Many of the bloggers were upset with a section of the mainstream media's reportage of the incident, where pictures of a few foreigners wearing tank tops and/or baring their midriffs were made the focus of attention. Sharell commented:
The foreigner participants dressed in their usual revealing style. And the Indian media capitalised on this by showing them as the most publicised images, with traditionally dressed Indian woman walking sedately behind.
Some of the tweets also echoed this sentiment. For example,
@womensweb -The Indian media's reporting on #slutwalk is what “disappoints”, not the clothes worn.
In an article titled Indians, Foreigners And The SlutWalk Legacy, published in the online magazine NRI, writer Barnaby Haszard Morris asks “Did brazen foreigners and reserved Indians ruin Delhi's Besharmi Morcha (aka SlutWalk)?” Barnaby goes on to wonder if such a ‘misrepresented’ depiction of the Besharmi Morcha:
Carried out with men as the loudest voice, foreign women in revealing clothes as the most publicised image and Indian women in saris and salwar-kameez walking quietly behind…has done less to combat sexual harassment of Indian women than it has to promote the notion of foreign women being ready for action anytime, anywhere and with anyone… the aam aadmi (common man) could get the message that Indian women remain conservative and motherly, while foreign women are up for anything and dressed to reflect that.
Some of these bloggers felt that by focusing on the ‘provocative’ clothes or lack of it, a section of the mainstream media had perhaps failed to capture the true essence of the Besharmi Morcha. Others however contradicted this opinion by saying that ‘harping on the clothes’ was necessary as it is the most common excuse used be perpetrators of sexual harassment to blame the victims.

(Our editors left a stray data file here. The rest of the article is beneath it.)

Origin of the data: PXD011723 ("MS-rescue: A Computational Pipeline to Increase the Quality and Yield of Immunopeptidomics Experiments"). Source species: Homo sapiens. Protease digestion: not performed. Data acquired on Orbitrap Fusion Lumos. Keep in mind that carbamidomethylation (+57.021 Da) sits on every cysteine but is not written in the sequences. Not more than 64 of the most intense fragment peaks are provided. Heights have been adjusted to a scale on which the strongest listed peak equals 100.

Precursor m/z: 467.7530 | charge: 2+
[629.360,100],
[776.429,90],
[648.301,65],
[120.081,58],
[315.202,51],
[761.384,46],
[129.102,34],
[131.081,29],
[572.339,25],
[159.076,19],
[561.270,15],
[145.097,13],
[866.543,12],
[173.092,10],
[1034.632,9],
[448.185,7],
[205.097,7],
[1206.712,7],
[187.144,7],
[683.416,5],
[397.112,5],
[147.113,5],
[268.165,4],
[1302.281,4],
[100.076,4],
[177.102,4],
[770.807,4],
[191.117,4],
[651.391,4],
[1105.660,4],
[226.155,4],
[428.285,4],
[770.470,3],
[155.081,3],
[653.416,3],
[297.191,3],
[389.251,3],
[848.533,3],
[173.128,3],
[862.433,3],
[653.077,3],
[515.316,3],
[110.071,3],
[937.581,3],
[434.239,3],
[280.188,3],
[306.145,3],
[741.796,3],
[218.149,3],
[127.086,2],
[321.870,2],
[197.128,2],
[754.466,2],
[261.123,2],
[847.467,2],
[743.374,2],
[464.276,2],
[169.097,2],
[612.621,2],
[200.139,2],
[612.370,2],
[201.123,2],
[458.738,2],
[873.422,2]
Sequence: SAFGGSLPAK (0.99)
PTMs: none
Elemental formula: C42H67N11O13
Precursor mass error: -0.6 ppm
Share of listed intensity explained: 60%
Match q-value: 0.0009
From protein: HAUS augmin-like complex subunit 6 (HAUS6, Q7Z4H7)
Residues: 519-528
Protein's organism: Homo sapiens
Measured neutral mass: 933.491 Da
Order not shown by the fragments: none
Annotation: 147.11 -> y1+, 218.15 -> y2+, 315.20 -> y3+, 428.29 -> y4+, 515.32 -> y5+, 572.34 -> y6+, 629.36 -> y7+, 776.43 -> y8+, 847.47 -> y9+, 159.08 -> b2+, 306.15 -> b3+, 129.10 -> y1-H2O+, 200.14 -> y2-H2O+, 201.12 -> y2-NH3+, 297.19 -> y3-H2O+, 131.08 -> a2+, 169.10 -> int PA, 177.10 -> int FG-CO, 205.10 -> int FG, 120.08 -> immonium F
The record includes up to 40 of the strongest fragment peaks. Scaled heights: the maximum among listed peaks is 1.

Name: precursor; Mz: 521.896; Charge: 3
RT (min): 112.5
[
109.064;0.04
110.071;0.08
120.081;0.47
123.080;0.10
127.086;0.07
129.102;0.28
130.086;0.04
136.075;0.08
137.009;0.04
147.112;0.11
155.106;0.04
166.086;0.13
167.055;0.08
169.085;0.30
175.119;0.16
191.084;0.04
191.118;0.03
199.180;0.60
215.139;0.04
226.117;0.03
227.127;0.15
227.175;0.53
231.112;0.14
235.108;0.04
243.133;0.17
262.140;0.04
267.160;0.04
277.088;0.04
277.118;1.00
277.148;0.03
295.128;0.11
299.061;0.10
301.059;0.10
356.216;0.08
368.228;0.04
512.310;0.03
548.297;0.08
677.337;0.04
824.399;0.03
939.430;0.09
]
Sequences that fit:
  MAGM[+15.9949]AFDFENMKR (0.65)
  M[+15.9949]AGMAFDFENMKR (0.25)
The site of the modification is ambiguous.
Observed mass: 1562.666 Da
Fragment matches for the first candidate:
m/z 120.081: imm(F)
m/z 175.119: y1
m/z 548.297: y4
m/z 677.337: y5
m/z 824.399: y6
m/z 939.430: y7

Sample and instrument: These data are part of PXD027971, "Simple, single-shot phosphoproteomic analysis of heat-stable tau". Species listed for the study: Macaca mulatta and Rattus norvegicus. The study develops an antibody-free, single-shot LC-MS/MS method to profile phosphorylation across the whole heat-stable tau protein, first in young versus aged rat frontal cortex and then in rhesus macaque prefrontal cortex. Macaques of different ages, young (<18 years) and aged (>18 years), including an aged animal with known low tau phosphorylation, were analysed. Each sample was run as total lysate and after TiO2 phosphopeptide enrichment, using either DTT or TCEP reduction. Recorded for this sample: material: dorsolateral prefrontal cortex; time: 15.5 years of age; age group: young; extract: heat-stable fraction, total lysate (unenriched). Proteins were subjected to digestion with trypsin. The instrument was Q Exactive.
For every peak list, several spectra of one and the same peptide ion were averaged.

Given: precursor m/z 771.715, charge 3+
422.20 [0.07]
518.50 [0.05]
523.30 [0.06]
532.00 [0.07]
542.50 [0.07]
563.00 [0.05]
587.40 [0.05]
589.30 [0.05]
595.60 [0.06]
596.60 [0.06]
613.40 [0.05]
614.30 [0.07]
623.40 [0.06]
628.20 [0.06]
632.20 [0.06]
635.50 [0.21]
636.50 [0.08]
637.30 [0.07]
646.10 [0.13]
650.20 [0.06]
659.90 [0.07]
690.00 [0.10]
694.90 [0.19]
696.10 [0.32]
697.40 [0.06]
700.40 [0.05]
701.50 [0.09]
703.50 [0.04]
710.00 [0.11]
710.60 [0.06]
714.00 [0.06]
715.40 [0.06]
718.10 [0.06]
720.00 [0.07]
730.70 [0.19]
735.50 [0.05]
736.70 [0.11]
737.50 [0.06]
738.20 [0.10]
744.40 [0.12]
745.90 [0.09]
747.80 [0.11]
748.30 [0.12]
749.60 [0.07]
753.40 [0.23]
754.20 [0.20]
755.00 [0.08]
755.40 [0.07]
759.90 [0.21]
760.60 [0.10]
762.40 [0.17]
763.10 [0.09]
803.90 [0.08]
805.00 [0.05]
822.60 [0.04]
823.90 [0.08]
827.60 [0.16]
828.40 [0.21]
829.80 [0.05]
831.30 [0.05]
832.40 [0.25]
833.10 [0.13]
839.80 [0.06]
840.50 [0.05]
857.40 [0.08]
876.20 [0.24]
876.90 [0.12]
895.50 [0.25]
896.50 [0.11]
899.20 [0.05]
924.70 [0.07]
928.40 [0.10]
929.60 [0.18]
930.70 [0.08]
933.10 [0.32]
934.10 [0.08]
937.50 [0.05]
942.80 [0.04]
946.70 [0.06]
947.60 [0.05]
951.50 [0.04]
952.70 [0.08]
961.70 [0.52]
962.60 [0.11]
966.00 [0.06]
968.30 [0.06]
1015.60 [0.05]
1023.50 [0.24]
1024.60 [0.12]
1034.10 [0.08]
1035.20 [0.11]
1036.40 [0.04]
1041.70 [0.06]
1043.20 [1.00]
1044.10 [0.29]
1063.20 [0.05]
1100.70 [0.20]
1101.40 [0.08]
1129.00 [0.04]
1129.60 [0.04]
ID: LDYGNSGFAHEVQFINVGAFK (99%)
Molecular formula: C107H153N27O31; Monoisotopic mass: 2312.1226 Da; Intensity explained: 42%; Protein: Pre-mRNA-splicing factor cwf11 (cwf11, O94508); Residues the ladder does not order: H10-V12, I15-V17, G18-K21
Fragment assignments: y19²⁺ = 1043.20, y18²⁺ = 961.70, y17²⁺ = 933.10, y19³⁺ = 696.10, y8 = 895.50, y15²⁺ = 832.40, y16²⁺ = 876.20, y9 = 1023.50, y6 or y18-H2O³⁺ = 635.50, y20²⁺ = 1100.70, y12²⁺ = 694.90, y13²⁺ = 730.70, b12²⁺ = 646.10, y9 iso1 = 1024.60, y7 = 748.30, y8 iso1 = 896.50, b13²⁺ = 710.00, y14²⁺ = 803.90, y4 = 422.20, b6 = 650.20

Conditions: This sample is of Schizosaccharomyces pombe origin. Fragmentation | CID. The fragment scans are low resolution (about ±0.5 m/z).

Regarding the impact of the Besharmi Morcha too, opinion was divided. Some felt that it had had no impact, partly because of the organisers’ stance of being “conservative rebels”. Comparing this tame version of a protest to the more fiery protest by the women in Manipur in 2004, authors Makepeace Sitlhou and Urvashi Sarkar commented that the Delhi SlutWalk, aka Besharmi Morcha, with its self-censored need ‘to avoid ruffling feathers', had “little Slut, even lesser walk and no message”. Others however were slightly more upbeat. They saw it as a positive step in the right direction. Christine Pemberton, who took part in the event, writes in the blogzine Commentarista:
Obviously, no one honestly expects one walk to change a city’s mindset, but the very fact that hundreds of women (some with babies or children), grannies, and even men came out to walk and protest against sexual harassment on a baking hot Sunday morning shows that some change is afoot.
Despite calling the event ‘an ambitious march with little reach', Gender Matters|India Blog also pointed out that:
The upshot of Delhi’s Besharmi Morcha is that students actively displayed awareness of sexual aggression towards women.
Barnaby has a word of advice for both sides of the debate. He says:
The organisers could learn from this inaugural march and come back stronger, better coordinated, better promoted in 2012. Critics of this Besharmi Morcha have to acknowledge it as the first release of pressure and reserve final judgment until at least a few years down the line. The social norm being challenged – disrespect and institutionalised harassment of women – is a powerful view that has centuries of momentum behind it. Like the American civil rights movement in mid-20th century US or the suffrage movement in 1890s New Zealand, change will take time. It will also take perseverance, not only from the chief organisers but from supportive onlookers who hope for the movement’s success.
This post is part of our special coverage SlutWalks 2011.